President Obama will no doubt face criticism for his decision last week to review the nation's deportation policy. But it's a correct step, and one made necessary by Republican refusal to even consider immigration reform at this point.
Following a meeting with congressional Hispanic leaders Thursday, the White House announced that Obama had ordered Homeland Security Secretary Jeh Johnson “to do an inventory of the Department's current practices to see how it can conduct enforcement more humanely within the confines of the law.”
“The president emphasized his deep concern about the pain too many families feel from the separation that comes from our broken immigration system,” the White House said in a statement.
The announcement is deliberately vague, and comes after months of complaints from Hispanic leaders about the Obama administration's deportation policy. The president for months has said his hands were tied on any more changes to deportation policy, but Thursday's announcement appears to mark a course shift.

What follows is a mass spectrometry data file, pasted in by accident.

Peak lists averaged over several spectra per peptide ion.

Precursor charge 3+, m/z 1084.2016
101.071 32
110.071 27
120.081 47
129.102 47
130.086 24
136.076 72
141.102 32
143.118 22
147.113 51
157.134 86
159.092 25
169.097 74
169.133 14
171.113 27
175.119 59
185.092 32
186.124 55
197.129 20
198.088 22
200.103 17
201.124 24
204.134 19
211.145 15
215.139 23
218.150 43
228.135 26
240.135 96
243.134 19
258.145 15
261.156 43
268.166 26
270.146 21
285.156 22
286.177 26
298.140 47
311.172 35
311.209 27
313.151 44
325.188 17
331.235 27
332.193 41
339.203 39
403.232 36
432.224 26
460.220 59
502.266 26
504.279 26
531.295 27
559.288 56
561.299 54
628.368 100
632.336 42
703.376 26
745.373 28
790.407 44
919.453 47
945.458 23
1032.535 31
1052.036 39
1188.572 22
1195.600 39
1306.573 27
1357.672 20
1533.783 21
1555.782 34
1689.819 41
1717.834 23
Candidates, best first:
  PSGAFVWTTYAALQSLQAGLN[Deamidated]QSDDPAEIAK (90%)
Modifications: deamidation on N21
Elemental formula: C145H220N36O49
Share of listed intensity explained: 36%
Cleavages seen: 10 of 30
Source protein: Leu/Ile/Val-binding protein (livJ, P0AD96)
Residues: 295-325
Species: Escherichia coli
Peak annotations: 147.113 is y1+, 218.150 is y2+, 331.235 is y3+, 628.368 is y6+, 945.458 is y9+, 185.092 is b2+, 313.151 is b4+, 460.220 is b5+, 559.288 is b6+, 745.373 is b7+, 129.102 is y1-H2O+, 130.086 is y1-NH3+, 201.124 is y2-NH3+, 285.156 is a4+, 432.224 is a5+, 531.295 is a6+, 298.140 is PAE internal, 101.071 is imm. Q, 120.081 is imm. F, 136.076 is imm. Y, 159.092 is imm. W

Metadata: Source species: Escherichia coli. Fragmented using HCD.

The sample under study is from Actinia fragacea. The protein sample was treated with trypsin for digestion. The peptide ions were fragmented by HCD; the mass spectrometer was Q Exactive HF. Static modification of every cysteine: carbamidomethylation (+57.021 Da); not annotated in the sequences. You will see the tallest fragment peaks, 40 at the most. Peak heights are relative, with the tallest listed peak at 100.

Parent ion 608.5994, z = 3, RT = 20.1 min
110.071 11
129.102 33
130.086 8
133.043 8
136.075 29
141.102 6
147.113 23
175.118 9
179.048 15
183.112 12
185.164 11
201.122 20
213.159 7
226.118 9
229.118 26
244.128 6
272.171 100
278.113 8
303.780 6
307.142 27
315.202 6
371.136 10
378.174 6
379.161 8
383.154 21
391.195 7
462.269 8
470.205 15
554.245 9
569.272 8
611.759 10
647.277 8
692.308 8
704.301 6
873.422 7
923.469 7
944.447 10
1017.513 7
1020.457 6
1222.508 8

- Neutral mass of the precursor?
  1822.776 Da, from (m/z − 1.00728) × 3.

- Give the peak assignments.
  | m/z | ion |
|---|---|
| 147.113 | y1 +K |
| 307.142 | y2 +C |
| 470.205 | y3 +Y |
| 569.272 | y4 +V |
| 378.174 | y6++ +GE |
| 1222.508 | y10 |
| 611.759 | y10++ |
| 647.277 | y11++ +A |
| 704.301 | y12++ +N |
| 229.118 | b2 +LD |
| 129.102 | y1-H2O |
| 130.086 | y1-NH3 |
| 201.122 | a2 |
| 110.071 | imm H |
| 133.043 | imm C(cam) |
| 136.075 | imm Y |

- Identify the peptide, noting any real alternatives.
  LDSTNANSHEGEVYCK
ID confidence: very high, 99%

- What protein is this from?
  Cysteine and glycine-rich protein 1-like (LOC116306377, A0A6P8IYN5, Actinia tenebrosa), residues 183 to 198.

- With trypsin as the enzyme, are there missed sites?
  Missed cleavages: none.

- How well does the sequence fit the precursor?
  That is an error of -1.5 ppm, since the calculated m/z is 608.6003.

The United States has deported almost 2 million people in the five years since Obama took office, matching the Bush administration's total from eight years.
The focus from critics of the Obama administration has focused on deportations that separate families, especially those that separate children from their parents.
We're not talking about slowing deportations of undocumented immigrants who have committed violent or other serious crimes while in the country.
“It is clear that the pleas from the community got through to the president,” said Rep. Luis Gutierrez, D-Ill., one of the congressional leaders who met with Obama. “The (Congressional Hispanic Caucus) will work with him to keep families together. The president clearly expressed the heartbreak he feels because of the devastating effect that deportations have on families.”
Obama has taken steps before to review deportation policy, particularly in 2012 when he deferred deportations for hundreds of thousands of young undocumented immigrants who came to the United States as children.
It's unlikely the president will take another step so sweeping. But the administration is correct to review its policies to look for instances where deportation is not in the country's best interest. Deporting parents of minor children who are U.S. citizens isn't good for families, and it's not good for this nation. Of course, the preferred route is for Democrats and Republicans to work together on reforming an immigration system that virtually all observers say isn't working.
But that seems unlikely this year because of the mid-term elections. After those elections, we'll be told nothing can be done ahead of the 2016 vote.
So we're left with small, incremental steps such as reviewing and revising deportation policy.